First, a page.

Jim Furyk will enter the final round of the 2012 McGladrey Classic with a chance to either move past his recent late collapses or reinforce his choke-induced failures.
At 13-under through three rounds, Furyk is the event co-leader with Davis Love III. The front-running pair fired identical four-under 66s on Saturday, which leaves them two shots ahead of their closest competitors.
This is exactly the kind of situation that has led to the disaster of Furyk's 2012. It's not that he hasn't been playing well: It's been that he hasn't been able to seal the deal.
The 42-year-old has actually been in a season-long groove on the whole. He started the year ranked 50th in the world and he has climbed all the way up to No. 23. His 69.4 adjusted scoring average for the year is third on the tour.
The only problem is that he has no wins to show for this great play, and he has been in a position to claim some serious hardware.
At the Transitions Championship, he lost a four-man playoff to Luke Donald. That's fine. It was a playoff and it was more about Donald winning than Furyk losing. However, that was just the first straw of his regrettable 2012.
Next came the U.S. Open.
Furyk held the lead, but he began to wobble down the stretch. In that tournament, despite playing less than his best in the final round, Furyk stepped up to the 16th tee tied for the lead and he promptly hooked his drive into the woods, which you can watch in the embedded video.
It was a shocking result for the normally accurate Furyk, and he would not challenge for the title after. Fast-forward a bit to the Bridgestone Invitational where Furyk double-bogeyed the final hole of the tournament and wound up finishing second to Keegan Bradley by a single stroke.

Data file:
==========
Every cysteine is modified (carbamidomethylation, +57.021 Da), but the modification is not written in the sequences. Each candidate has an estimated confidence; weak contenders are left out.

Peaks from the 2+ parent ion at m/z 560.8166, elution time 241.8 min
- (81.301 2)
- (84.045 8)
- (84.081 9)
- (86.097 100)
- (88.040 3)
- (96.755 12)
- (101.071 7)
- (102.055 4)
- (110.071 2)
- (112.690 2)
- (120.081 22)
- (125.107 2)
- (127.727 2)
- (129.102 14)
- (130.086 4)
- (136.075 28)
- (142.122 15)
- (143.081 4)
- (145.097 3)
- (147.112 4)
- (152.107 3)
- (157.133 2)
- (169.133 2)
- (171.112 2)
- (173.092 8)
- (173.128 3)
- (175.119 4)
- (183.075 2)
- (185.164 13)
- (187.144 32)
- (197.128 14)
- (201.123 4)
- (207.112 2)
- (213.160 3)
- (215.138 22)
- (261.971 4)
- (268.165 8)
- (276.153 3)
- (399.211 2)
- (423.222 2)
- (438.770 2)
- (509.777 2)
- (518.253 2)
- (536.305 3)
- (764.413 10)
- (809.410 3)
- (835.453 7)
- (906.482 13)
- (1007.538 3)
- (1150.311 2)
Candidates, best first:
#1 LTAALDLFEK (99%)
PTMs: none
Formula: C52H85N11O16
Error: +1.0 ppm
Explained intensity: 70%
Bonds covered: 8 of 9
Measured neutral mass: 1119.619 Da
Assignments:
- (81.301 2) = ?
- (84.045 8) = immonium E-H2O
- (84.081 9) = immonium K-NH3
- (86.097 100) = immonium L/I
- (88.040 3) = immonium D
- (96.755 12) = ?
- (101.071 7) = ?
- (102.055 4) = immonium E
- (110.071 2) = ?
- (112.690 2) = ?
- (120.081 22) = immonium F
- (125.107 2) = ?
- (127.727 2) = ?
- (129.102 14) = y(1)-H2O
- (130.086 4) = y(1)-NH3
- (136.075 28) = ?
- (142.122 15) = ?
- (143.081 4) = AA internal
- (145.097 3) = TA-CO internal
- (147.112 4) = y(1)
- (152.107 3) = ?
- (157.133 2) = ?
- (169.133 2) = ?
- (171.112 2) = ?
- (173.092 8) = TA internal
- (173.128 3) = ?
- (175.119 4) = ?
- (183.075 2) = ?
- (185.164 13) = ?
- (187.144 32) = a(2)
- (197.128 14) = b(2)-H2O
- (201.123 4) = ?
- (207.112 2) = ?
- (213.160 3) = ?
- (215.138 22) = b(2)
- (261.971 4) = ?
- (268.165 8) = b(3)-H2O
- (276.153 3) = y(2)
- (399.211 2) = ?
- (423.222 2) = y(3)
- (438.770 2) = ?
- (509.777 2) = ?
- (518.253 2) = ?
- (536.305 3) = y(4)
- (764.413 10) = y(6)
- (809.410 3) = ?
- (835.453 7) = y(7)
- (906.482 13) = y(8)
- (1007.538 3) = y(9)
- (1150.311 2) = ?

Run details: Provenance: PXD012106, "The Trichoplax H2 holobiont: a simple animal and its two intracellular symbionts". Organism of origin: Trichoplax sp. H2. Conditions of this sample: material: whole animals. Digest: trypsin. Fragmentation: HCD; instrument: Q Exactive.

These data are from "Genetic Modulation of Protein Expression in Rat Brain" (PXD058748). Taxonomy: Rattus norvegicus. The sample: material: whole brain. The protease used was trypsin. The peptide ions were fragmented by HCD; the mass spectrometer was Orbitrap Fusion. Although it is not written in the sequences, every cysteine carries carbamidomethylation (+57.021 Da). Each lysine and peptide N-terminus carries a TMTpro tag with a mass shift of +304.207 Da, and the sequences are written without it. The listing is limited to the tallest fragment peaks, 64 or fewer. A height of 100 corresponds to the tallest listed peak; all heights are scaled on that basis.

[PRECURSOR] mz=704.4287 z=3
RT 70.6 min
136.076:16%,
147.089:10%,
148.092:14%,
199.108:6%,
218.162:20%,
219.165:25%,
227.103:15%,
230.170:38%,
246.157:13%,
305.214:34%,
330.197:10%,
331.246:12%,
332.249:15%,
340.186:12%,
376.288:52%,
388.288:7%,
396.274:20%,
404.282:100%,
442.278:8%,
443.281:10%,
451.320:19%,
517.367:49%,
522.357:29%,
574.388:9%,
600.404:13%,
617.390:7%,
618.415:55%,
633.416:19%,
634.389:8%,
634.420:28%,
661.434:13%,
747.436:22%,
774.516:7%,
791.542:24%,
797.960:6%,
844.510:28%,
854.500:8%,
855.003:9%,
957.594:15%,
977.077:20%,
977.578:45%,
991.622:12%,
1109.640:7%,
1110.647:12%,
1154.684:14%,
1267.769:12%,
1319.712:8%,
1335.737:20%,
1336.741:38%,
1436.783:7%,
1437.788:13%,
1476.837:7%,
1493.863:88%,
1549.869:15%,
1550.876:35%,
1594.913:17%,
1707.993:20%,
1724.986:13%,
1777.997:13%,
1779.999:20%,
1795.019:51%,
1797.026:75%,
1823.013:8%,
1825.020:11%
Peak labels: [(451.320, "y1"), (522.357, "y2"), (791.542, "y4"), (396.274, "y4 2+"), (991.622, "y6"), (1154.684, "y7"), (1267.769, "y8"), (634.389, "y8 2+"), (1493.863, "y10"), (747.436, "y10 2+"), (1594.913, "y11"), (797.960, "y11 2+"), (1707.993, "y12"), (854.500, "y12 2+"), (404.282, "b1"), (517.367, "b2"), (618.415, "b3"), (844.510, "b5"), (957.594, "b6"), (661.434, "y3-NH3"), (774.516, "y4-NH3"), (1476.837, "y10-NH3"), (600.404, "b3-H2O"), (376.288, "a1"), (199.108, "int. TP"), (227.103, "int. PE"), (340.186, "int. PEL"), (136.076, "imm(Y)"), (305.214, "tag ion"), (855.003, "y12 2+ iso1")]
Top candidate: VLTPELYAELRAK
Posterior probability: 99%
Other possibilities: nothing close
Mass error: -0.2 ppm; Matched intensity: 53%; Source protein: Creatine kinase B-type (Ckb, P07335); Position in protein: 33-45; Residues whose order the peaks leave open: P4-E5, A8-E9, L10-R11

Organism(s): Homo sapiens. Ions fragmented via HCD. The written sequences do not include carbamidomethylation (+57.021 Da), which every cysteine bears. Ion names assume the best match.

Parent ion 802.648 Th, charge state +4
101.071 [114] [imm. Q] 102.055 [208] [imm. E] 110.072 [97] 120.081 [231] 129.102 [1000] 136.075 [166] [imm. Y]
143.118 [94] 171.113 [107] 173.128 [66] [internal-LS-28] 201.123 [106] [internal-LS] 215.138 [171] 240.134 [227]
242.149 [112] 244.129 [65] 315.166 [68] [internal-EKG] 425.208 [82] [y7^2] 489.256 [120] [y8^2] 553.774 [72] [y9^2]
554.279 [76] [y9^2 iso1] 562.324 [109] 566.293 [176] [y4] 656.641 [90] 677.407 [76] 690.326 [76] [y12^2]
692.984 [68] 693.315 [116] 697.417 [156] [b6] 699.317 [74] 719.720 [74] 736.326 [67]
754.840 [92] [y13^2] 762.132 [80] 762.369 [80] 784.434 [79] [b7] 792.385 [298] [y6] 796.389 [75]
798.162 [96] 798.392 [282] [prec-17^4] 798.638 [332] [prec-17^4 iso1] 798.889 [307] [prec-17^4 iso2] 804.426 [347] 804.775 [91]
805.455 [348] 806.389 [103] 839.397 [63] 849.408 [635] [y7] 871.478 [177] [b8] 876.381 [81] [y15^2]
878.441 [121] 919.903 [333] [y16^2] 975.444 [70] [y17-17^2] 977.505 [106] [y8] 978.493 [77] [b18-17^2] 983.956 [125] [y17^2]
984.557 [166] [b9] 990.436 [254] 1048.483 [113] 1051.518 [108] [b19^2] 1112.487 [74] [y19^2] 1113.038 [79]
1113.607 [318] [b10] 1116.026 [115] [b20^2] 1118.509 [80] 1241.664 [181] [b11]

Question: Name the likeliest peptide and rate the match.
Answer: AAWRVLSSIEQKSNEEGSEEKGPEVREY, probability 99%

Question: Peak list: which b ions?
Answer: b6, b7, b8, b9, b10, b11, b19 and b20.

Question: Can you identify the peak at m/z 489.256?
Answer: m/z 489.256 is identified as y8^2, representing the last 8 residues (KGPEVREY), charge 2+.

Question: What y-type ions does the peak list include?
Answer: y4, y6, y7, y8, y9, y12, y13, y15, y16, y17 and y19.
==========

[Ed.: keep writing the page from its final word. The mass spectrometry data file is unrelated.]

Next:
And that's not all. Furyk was part of an epic team-wide collapse at this year's Ryder Cup, yet his failure on the final day may have been the most notable. During the final stage of play, Furyk was one up on Sergio Garcia with just two holes to play.
Furyk pulled his tee shot into some beach time and went on to lose the final two holes and the match.
That was just three weeks ago and here Furyk is, once more trying to handle a late lead in what the Associated Press reports is his final tournament of the year.
Furyk cannot let this opportunity slip away.
Golf is an insanely mental game. Little psychological barriers can sabotage a player's confidence and erode an entire game. Furyk already has shown his remarkable resiliency by putting together strong rounds after collapses, but he does not need to add another failure down the stretch to his memory bank.
This is Furyk's chance to give his mind something positive with which to end the season, to combat the inner doubts about his ability to perform in the clutch that will surely arise. Without a win, there will be nothing to keep that self-doubt at bay and, at that point, it would be too much for any golfer to overcome.